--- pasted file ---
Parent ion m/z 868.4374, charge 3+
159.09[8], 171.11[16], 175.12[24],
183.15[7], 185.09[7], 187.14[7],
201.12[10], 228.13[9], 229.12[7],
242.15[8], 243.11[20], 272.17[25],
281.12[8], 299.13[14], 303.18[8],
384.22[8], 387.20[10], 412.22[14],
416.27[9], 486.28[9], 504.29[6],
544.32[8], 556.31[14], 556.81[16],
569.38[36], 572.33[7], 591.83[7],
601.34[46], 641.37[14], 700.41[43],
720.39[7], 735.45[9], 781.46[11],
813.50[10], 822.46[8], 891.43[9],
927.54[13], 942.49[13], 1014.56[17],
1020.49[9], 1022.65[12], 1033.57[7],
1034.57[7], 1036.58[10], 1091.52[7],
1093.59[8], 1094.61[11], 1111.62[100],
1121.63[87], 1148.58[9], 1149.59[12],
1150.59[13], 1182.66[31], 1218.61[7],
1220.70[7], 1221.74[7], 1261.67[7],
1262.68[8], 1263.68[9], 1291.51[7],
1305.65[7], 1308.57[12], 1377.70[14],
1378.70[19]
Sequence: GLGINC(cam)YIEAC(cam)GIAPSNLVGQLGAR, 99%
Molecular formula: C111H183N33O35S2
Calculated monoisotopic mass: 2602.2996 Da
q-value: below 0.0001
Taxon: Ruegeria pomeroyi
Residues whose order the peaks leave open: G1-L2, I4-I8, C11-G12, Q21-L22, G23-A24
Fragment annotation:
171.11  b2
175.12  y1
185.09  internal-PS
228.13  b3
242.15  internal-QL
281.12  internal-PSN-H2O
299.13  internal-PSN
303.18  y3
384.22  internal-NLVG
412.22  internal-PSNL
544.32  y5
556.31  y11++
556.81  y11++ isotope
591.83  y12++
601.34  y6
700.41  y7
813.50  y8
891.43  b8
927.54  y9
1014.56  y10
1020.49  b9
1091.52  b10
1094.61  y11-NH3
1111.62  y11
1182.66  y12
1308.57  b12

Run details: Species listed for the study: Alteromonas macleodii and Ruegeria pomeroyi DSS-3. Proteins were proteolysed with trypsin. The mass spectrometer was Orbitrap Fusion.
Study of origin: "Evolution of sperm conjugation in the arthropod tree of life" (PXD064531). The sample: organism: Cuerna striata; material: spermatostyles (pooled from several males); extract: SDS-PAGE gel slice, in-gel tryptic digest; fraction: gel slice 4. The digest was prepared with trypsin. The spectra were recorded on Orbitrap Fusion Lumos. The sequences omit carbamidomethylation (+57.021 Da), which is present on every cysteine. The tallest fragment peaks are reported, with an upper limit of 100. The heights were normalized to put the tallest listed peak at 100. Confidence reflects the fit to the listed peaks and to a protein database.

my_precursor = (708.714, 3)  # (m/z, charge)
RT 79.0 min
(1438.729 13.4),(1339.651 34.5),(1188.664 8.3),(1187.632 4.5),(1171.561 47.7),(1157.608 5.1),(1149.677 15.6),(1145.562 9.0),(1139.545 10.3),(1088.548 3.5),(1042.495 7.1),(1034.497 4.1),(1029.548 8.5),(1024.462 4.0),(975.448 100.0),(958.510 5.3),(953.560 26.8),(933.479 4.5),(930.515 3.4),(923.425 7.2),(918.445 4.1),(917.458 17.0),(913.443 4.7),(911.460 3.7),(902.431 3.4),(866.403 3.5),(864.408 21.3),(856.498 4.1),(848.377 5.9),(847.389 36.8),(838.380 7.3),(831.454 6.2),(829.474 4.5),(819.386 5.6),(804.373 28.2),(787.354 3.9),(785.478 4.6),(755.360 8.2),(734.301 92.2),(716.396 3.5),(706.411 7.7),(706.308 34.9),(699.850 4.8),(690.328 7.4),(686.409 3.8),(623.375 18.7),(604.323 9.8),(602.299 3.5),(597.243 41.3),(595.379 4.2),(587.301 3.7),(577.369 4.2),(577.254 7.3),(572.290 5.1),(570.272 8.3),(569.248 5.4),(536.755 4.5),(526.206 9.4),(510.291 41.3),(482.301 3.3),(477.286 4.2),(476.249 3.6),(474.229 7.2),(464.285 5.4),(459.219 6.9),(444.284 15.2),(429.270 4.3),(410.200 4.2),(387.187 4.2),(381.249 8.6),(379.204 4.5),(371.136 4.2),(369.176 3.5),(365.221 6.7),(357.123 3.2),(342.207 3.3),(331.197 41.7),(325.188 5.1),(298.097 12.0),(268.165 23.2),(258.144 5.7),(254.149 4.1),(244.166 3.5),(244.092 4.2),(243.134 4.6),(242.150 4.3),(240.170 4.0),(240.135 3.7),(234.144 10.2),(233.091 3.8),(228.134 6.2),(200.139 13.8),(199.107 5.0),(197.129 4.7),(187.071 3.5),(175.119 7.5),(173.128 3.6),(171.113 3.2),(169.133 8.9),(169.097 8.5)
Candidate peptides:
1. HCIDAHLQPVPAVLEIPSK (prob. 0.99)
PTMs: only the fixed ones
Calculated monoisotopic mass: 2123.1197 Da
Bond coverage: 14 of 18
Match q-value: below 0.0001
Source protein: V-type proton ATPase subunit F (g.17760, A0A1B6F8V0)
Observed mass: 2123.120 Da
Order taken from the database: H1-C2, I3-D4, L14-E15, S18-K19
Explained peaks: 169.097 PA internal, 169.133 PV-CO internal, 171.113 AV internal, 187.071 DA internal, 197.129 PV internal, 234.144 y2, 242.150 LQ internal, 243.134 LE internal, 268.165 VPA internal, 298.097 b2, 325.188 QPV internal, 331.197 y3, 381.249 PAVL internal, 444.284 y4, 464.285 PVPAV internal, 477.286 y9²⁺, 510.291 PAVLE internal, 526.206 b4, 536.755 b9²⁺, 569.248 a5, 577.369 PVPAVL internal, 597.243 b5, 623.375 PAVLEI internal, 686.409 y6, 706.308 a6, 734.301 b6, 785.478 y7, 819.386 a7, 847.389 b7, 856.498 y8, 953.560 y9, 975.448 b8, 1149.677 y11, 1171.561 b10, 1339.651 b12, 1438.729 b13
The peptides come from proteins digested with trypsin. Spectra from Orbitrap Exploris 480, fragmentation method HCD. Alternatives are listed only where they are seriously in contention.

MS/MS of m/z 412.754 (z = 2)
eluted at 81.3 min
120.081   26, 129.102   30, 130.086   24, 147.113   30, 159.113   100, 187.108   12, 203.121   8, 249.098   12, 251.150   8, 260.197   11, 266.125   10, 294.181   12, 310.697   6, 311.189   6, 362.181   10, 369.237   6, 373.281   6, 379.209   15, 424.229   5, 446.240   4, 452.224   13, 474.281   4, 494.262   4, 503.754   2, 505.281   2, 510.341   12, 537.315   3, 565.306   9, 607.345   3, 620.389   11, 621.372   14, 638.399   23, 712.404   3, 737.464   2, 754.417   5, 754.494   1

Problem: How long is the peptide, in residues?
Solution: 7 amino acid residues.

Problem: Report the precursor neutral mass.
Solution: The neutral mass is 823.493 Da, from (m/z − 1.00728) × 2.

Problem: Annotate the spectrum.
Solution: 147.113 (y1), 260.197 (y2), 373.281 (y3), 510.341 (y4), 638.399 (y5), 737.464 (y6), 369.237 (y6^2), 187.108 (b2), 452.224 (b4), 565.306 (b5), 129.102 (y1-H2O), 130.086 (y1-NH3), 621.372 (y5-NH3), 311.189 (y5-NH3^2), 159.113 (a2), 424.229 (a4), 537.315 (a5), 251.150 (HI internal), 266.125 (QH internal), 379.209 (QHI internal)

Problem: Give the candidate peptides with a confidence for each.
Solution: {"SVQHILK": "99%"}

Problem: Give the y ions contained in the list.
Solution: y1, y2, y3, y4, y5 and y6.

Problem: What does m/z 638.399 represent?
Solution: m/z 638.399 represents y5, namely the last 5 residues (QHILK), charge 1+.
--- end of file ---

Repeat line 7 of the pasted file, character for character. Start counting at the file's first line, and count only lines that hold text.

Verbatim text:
384.22[8], 387.20[10], 412.22[14],